Recently my partner and I spoke with a local mortgage agent to see if we qualify for a mortgage. Since we’re both newly self-employed and carry some debt, we knew it was iffy, but we wanted to know where we stood. Most importantly, we wanted to know what we could do to make ourselves more desirable candidates in the coming year. Here’s what we learned.
The Deets On Our Debt Load
My partner and I sat down with Rob Campbell of Verico, the Mortgage Wellness Group, Inc., and he walked us through the process. First things first, he asked about our debt load. Together, we have a car loan and a student loan. The car loan, we learned, is considered “bad debt,” while the student loan is considered “good debt” (if there can be such a thing). I guess the thinking is that “bad debt” sets you back financially, while “good debt” helps to move you forward.
Asking Hard Questions About Our Income
Next, Rob had a look at our income and our savings. Both my partner and I are self-employed, so when it comes to regular income, our case is a bit trickier. Essentially, we’ll just have to jump through a few more hoops than another couple might have to. Finally, Rob took a look at our credit scores. They weren’t bad, but they could definitely stand some improvement. We had enough active trade lines, as in, we could show a history of debt repayment (most lenders require at least two active trade lines that have been active for more than one year).
It's Not Just What You Owe... But How You Owe It
In order to qualify for a mortgage, lenders will look at your debt to income ratio (DTI). Debtsinclude credit card debt and any loans you may have, including student loans, car loans and personal loans. Your income is what you earn on a monthly basis. If your income fluctuates from month to month, your mortgage agent will consider your income for the past two years and take a one-month average. Next, he or she will divide your total monthly debt obligations by your total monthly income. In order to qualify for a mortgage, you’ll want this number to fall somewhere between 28% and 44%. Some lenders will allow borrowers to have a debt to income ratio higher than that, but is that really something you want? Probably not.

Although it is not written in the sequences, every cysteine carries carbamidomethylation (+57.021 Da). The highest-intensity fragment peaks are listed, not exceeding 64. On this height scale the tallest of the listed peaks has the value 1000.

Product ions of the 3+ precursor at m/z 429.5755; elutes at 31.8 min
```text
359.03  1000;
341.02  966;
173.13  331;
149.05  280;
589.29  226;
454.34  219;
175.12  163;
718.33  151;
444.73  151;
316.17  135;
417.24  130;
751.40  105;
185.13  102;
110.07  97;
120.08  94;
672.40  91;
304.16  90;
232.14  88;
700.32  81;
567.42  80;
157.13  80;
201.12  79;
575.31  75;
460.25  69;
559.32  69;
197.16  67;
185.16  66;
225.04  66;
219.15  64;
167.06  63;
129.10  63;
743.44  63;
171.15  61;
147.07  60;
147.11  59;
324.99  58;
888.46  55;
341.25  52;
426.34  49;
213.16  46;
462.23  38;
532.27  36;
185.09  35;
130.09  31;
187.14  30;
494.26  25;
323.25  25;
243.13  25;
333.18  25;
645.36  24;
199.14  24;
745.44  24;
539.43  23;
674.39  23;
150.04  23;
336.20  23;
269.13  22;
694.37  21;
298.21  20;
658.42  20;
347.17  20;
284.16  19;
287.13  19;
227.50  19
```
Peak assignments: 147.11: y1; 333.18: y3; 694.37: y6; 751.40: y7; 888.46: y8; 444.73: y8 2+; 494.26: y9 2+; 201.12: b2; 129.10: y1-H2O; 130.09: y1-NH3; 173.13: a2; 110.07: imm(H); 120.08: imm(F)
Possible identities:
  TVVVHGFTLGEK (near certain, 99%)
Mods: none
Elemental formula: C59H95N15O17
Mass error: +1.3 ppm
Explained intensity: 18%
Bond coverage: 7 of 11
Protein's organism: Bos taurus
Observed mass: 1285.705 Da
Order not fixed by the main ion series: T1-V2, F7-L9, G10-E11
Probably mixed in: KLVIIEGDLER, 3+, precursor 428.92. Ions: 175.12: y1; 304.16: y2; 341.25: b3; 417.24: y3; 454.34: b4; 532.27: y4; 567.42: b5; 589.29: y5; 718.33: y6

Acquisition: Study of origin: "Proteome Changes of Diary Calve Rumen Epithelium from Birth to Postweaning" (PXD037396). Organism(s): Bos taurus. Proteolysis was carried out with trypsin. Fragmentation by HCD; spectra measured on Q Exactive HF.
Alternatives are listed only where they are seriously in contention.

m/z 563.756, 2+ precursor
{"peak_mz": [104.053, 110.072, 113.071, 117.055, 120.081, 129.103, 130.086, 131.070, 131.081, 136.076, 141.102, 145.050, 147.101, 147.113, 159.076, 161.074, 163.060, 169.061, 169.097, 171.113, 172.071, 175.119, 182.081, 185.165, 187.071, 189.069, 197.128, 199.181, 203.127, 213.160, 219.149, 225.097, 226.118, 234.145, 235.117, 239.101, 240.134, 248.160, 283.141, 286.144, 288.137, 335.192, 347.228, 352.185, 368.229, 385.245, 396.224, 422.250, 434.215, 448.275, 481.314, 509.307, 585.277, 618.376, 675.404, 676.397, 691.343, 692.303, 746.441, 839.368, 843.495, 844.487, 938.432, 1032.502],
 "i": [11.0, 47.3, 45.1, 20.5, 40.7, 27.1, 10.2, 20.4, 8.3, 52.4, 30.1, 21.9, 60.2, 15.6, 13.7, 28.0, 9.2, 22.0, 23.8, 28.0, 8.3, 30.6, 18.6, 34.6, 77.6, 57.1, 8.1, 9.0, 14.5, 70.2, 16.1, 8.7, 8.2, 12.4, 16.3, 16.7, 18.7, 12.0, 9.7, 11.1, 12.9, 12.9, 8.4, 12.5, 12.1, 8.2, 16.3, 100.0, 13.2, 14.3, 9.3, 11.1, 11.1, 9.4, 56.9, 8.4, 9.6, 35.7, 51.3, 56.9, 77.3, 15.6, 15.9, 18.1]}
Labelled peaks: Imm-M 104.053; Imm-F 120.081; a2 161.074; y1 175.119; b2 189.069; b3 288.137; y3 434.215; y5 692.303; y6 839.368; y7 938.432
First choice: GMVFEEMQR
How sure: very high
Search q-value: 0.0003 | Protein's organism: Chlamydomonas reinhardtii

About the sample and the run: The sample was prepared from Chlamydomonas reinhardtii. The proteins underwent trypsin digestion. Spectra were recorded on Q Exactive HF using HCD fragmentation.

How To Make Yourself A Better Candidate For A Mortgage
My partner and I walked away knowing that we had some work to do. First of all, in order to improve our credit scores, we’d have to make sure all of our bills were paid on time – every single month. In the past, we’ve let them slide from time to time. We didn’t know it, but doing so has affected our credit scores.
Next, we need to lower our debt. We both have credit cards that need paying down, and that car loan has got to go. There’s not much you can do about a student loan, but since it’s not considered “bad debt,” it’s not really a problem. Finally, if possible, we have to work to increase our income (I know, I know – isn’t that what we all want?). We both know that we could pull up our socks and get serious about saving, which we haven’t done in the past. Part of the plan is also to set aside money each week – automatically – so we don’t even notice it leaving our accounts.
Test Drive Your Mortgage Pro
In the end, although the answer wasn’t what we wanted, my partner and I are glad we explored our options. Visiting him in person allowed us to “test drive” our mortgage agent, so to speak, to make sure that he was a good fit for us. Personally, I think it’s important that you feel comfortable with the person you’re going to be working with. Plus, Rob says that it’s a good idea to run a few “rough numbers,” so you know what you have to do to prepare ahead of time. He was able to walk us through the process, so we know what to expect in the near future – and what we need to work on. It feels good to be on the right track. Before long, we’ll have a home to call our own, and we’ll be comfortable paying for it when it the time comes.